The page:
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Sunday, 4 January 2015

Beginning the year with a magnum opus on Bal Gangadhar Tilak

Thousands of Indians led from the front in the long and hard freedom struggle of the country against the British, but unfortunately, in the present day India, very few of them remain on top of the minds of an average Indian. There were those who dedicated their lives and sacrificed their families, there were people who withstood immense hardship, and then there were those who took the cause to the average Indian and created a revolution by generating awareness amongst the masses by "connecting" with them and speaking their language - thus inspiring millions to plunge into the battle and take up the cause. A visionary like Bal Gangadhar Tilak was a leader who was in the forefront in all of these, yet, the country somehow manages to forget him in the hustles and bustles of the "free" and self ruled India he had imagined.

When a work of art is made about such extraordinary gentlemen to whom the country owes a lot, it is very important that it portrays them in the right light so that their legacy can be reborn. So that they are understood and studied by the youth of the country and be remembered as heroes. Such works of art have a huge responsibility in that context. One such work of art that has fulfilled this responsibility to the core is the Marathi movie on Tilak, Lokmanya: Ek Yugpurush, that got released over the weekend.



I am not a native Marathi speaker (this was only the 4th Marathi movie I was watching), and not a regular movie goer too, but this one was an eagerly awaited piece for a few months now. Om Raut's direction of the movie and the story line he has written with Kaustubh Savarkar have strictly stuck to the historical facts. The direction of the movie is exemplary, with the brilliant of art direction and costumes design taking the viewer back to the bygone era. The streets of Maharastra, the traditional homes of Pune, the costumes people wore with pride and the colourful markets of that time are all depicted vividly.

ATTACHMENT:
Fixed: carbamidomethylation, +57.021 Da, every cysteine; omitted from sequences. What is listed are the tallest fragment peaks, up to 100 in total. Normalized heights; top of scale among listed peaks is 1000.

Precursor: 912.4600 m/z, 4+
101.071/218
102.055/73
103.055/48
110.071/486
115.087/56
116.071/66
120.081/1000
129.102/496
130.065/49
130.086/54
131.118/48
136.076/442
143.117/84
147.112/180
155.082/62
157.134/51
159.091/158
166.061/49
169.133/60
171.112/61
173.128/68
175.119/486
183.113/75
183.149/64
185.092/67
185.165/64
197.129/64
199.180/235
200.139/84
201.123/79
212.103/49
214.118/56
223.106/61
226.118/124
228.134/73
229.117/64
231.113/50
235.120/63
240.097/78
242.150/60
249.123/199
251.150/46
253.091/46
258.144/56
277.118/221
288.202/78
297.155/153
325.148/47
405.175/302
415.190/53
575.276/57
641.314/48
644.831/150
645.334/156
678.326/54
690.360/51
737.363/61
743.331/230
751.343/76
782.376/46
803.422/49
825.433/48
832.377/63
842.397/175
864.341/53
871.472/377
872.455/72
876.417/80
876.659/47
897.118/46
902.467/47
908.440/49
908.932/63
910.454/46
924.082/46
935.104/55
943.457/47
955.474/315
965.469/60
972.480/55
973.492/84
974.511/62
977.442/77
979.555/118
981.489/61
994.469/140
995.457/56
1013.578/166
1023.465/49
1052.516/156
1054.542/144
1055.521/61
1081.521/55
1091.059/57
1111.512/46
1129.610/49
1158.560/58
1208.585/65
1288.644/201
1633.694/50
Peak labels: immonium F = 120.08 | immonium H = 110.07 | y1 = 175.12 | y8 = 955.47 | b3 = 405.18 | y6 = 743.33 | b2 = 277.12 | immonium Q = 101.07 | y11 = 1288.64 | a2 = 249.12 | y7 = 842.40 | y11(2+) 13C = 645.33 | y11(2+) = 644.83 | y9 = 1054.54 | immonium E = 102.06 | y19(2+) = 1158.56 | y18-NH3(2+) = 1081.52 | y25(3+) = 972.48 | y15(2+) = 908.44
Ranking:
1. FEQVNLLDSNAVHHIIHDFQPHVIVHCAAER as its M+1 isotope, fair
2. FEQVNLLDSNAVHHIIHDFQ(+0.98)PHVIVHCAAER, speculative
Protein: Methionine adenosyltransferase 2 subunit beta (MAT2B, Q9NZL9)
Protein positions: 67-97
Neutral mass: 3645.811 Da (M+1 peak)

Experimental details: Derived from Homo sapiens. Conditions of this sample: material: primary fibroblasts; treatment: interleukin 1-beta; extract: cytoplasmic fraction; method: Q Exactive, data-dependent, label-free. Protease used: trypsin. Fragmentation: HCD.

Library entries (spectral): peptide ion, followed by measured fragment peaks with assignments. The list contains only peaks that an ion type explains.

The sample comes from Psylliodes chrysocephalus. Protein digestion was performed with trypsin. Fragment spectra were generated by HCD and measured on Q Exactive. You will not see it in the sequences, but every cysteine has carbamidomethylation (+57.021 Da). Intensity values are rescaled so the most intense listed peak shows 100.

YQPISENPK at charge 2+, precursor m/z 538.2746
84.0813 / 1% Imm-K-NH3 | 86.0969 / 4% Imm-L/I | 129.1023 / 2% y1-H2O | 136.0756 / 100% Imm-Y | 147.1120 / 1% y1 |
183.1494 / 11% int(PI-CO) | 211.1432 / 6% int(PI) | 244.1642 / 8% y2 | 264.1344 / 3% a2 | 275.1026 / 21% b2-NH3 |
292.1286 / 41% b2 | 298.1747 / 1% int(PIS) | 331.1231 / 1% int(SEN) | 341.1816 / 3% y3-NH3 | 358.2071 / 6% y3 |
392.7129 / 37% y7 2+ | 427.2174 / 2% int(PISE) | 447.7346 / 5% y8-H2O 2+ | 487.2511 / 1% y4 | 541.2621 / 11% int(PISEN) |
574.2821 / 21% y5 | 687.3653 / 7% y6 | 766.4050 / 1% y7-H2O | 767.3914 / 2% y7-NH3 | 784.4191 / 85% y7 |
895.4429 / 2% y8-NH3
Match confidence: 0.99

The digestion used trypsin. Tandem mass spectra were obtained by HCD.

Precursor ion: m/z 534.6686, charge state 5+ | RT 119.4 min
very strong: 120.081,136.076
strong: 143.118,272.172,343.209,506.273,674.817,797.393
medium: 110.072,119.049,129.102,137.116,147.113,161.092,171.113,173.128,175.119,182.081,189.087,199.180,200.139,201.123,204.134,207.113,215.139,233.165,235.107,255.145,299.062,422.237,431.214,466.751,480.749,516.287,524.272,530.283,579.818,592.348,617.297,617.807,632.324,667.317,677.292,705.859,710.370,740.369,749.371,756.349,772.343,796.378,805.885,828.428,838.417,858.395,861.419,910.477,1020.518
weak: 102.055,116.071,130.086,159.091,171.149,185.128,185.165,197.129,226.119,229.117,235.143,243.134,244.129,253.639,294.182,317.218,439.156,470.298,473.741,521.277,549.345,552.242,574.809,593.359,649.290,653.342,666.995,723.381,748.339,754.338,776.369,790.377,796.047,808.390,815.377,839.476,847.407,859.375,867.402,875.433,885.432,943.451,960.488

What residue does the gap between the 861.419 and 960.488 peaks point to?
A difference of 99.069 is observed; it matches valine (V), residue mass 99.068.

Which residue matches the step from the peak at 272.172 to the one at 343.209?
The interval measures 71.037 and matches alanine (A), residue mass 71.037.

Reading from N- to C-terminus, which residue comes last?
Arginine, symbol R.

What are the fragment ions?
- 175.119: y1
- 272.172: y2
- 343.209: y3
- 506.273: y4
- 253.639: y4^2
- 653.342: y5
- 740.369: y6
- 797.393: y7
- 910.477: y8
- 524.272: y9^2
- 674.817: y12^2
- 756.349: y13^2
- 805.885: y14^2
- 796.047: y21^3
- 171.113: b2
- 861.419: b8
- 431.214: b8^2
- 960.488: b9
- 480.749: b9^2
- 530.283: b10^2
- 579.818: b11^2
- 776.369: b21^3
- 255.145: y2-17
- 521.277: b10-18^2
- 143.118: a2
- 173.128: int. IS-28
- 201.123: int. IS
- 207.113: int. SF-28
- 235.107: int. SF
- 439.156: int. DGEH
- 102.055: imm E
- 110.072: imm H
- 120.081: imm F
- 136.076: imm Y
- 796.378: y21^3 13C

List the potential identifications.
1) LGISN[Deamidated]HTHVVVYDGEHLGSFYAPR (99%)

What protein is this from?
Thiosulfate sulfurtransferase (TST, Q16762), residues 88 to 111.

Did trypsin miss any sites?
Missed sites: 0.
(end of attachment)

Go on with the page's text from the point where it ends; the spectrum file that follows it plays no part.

As for the reformer Tilak, the portrayal by Subodh Bhave would just leave the viewer in awe. The same man, who performed the role of Balgandharva in 2011 and played the many female stage characters portrayed by the legendary thespian with grace, transforms himself to become the authoritative and belligerent genius of Tilak with ease. Tilak, a man who demanded respect from friends, detractors and enemies alike through his ideologies, knowledge, charisma and stature, is brought to life in the most sensational fashion by Bhave, breathing life into every dialogue and leading to goosebumps as he asserts "Swarajya ha majha janmasiddha hakk ahe! Ani to mi milavanarach!" (Swarajya / self-rule is my birthright. And I shall have it). The background score and the music add to the scene and the movie becomes an epic.

Most other roles have performed well too, the casting is excellent, and although some parts of the flow stray a little bit due to the contemporary story that runs in parallel, that of Makarand the reporter who starts delving into Tilak and his ideals, the overall movie experience leaves you with a special place in the heart for the great man, and you will for a long time, remember Tilak through Bhave.

The movie watching experience also brought back memories of my own visits to Pune and made me realize how much of today's Pune owes its existence to Tilak. A visit to the Sinhagad Fort a couple of rainy seasons ago and witnessing Tilak's seclusion home on top made me feel prouder. Do go and watch the movie while you can. Tilak deserves to be remembered in this rich, colourful and masterful way...





1 comment:

Sagar V said...

Indeed, we forgot many real heroes.